Negotiating Hybrid Identities in African Diasporic Literature
Workshop with Master Students of the English Seminar on Saturday 16.2., 9-11h
“Why do people have the dream of going to Europe and America?” asked a participant. “Because they don’t have access to their own resources, and there is still a considerable gap between the Global North and the Global South,” he answered.
The workshop “Breaking the Silence,” organized by a number of graduate students of the English Seminar, University of Freiburg, started with essential questions as such. Discussing the role of silence in the construction of hybrid identities in the novels Ghana Must Go by Taiye Selasi, and Americanah by Chimamanda Ngozi Adichie was the central objective of the workshop. However, “Breaking the Silence” provided an opportunity for discussing not only the subject of hybrid identity in these novels, but also a variety of other topics close to the participants’ hearts. Walking through the workshop room, one could read the passages and quotes on the boards that the organizers had prepared. The interactive setting of the workshop sparked off a lively debate on participants’ own personal encounters with hardships as well as liberties they have experienced, whether as immigrants or as people with multiple backgrounds.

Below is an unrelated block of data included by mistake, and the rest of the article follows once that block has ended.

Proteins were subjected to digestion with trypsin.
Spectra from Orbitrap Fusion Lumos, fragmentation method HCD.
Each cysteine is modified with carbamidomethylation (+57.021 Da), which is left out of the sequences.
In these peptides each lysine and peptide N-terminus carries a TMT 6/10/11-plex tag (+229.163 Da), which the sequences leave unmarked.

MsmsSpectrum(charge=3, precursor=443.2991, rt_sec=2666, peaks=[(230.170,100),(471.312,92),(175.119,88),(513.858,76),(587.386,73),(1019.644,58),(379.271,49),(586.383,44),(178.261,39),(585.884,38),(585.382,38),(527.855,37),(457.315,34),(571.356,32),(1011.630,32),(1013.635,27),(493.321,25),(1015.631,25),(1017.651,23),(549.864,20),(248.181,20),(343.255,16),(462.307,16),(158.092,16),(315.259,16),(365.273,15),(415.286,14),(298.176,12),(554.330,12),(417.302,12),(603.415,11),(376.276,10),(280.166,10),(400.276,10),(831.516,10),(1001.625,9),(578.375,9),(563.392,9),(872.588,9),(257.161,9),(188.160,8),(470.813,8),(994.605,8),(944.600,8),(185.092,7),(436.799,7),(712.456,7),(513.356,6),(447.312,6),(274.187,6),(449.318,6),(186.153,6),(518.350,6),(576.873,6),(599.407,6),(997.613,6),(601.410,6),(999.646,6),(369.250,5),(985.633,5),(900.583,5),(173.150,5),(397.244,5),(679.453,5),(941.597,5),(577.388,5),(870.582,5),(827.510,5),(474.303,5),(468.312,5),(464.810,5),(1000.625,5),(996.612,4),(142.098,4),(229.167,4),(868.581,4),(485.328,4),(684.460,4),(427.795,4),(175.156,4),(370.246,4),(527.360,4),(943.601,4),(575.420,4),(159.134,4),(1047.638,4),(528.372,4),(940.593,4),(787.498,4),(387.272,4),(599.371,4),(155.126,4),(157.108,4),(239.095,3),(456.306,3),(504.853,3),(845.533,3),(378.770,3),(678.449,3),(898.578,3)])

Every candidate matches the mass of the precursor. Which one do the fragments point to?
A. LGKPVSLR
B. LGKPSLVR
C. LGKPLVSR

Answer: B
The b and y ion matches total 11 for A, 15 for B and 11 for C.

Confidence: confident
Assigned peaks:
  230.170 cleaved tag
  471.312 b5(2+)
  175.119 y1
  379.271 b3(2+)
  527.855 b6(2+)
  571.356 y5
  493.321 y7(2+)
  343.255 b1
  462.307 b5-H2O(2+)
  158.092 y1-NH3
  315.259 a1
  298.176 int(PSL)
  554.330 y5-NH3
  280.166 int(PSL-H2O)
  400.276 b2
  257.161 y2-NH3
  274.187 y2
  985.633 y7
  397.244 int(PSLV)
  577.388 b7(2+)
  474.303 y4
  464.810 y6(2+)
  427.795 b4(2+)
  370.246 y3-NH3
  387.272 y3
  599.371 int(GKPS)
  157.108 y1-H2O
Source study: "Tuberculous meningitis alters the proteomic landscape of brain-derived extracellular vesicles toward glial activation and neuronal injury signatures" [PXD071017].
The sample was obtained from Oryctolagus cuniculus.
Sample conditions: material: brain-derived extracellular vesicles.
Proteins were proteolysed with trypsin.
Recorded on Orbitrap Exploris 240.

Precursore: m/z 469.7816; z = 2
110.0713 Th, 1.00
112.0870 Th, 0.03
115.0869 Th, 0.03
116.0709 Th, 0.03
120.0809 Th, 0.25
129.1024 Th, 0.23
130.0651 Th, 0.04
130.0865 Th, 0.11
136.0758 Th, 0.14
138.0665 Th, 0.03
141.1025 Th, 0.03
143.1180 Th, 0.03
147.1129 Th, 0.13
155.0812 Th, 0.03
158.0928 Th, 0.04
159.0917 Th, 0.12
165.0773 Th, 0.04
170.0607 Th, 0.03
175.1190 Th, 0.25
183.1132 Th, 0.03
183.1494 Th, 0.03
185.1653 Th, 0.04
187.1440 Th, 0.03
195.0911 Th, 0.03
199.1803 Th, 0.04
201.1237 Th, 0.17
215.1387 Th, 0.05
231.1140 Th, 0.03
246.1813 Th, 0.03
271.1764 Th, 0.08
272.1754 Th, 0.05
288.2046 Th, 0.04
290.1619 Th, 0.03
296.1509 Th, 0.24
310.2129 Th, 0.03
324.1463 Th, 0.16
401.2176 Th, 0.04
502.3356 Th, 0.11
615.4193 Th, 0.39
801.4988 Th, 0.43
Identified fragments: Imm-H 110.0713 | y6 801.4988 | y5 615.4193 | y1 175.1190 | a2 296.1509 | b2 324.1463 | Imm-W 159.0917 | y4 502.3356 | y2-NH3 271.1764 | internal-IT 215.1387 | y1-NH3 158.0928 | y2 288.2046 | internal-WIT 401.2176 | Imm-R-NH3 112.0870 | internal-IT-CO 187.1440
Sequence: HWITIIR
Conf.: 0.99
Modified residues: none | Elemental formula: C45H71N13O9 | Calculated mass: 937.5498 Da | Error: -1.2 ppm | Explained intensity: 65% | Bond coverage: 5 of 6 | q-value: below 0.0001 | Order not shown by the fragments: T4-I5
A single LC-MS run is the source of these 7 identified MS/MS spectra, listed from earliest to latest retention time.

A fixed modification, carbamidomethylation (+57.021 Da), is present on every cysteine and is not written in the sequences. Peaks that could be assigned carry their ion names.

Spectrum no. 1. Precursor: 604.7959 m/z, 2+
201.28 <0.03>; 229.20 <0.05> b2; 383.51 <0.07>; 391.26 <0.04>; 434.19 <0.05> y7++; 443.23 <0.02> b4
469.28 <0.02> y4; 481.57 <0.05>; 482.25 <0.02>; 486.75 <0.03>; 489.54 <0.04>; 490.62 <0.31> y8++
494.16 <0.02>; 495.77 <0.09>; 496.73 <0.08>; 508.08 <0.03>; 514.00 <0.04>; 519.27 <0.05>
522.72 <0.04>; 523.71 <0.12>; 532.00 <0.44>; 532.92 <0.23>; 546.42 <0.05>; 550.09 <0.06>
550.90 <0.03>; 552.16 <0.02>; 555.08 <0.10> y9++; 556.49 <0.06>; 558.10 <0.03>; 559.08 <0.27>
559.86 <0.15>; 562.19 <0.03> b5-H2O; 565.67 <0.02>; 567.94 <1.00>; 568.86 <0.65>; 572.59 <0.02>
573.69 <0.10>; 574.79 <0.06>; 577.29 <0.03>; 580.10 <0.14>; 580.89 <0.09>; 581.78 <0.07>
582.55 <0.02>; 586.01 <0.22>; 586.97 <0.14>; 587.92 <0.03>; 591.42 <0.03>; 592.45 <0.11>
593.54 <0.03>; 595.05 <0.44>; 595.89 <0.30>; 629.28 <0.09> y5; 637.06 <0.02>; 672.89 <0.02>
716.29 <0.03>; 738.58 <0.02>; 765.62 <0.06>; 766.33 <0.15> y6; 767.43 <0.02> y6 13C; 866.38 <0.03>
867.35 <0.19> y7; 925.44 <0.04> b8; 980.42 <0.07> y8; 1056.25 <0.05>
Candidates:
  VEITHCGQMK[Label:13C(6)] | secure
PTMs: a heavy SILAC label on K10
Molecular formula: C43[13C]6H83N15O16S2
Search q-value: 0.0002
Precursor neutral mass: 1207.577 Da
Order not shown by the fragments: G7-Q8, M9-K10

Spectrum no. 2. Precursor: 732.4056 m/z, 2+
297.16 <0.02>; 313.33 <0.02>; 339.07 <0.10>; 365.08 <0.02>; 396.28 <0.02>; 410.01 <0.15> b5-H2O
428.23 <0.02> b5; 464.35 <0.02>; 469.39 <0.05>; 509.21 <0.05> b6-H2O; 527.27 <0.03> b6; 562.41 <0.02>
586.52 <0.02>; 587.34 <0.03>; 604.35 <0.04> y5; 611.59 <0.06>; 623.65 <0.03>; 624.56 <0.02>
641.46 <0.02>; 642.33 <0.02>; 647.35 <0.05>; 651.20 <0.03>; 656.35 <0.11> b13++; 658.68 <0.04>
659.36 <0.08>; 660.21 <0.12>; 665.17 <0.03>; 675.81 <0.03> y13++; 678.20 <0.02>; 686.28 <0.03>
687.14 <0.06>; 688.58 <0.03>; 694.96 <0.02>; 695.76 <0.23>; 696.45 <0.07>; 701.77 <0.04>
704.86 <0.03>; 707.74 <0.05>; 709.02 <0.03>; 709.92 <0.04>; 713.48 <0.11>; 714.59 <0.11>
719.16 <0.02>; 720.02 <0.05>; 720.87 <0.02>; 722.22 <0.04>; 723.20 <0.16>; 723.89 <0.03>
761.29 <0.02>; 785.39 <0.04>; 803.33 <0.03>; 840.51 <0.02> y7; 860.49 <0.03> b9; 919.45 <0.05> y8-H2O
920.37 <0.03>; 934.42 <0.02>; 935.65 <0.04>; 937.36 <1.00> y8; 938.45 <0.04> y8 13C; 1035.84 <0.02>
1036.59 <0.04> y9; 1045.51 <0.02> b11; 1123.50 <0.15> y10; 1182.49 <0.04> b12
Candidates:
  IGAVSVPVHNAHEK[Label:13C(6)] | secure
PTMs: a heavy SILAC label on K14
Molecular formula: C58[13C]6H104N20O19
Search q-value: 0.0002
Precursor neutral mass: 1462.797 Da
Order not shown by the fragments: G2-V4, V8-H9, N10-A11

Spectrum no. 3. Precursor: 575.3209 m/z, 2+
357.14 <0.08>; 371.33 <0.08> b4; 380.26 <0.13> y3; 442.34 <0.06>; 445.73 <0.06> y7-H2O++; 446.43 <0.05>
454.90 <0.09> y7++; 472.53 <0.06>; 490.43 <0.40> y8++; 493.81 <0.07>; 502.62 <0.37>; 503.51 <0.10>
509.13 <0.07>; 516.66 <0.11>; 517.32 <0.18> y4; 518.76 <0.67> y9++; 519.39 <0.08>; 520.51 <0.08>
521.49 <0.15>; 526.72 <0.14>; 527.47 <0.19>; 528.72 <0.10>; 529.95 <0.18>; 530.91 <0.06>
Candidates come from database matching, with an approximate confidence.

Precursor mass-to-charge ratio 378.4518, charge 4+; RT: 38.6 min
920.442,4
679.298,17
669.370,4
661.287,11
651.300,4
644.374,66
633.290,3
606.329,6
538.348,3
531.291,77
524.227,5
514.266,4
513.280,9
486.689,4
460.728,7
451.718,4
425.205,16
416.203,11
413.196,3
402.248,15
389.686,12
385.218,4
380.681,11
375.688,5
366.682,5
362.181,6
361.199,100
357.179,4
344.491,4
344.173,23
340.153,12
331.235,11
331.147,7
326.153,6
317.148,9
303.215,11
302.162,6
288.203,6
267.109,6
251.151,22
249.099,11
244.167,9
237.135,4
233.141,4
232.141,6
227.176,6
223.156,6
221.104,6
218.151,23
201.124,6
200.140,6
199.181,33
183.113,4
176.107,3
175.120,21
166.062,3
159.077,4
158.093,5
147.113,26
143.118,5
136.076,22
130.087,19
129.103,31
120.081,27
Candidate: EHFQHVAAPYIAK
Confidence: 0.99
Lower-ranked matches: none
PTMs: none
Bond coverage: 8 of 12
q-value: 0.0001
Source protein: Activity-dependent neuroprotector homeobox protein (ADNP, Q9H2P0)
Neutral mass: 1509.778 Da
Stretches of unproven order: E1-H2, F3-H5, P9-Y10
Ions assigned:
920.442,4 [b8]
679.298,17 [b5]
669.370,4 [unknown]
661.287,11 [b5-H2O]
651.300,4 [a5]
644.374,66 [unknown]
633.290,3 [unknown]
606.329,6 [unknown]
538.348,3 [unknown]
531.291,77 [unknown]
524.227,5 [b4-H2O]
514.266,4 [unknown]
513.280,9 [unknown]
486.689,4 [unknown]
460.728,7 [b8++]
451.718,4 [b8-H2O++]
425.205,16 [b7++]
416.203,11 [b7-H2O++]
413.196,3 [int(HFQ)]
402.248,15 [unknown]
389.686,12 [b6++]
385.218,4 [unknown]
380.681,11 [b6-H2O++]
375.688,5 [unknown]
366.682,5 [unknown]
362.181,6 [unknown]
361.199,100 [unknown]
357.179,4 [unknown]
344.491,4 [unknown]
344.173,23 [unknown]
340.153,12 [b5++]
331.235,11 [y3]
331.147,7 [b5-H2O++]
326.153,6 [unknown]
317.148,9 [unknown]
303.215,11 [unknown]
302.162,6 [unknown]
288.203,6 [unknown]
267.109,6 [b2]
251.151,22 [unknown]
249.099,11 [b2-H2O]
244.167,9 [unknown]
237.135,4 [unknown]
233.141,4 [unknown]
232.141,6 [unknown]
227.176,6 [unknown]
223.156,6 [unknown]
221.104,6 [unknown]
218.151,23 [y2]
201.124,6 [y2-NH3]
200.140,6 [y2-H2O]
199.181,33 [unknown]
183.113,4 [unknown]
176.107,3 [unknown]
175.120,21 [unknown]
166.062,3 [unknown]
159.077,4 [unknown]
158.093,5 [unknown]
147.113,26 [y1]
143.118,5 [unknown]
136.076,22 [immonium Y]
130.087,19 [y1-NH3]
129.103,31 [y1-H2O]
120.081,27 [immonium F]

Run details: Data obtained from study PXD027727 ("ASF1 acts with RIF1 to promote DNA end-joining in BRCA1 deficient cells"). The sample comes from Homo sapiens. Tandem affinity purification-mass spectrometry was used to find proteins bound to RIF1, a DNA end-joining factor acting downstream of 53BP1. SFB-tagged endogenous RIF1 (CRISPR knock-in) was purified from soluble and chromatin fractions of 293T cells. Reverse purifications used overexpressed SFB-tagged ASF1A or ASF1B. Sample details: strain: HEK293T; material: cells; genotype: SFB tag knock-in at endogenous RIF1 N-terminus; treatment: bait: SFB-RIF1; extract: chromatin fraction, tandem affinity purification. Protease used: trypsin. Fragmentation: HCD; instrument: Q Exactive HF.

At the end, the main takeaway of “Breaking the Silence,” rather than an ultimate answer, was an invitation to think further: With its concern being primarily that of power dynamics, to what extent does the term ‘hybridity’ do justice to complexities of the phenomenon it seeks to describe? Could we find a better alternative? And last but not least: Aren’t we all, living in an age of globalism, in one way or another, hybrid beings?
You can find some of the discussed literature here at the Jos Fritz book store.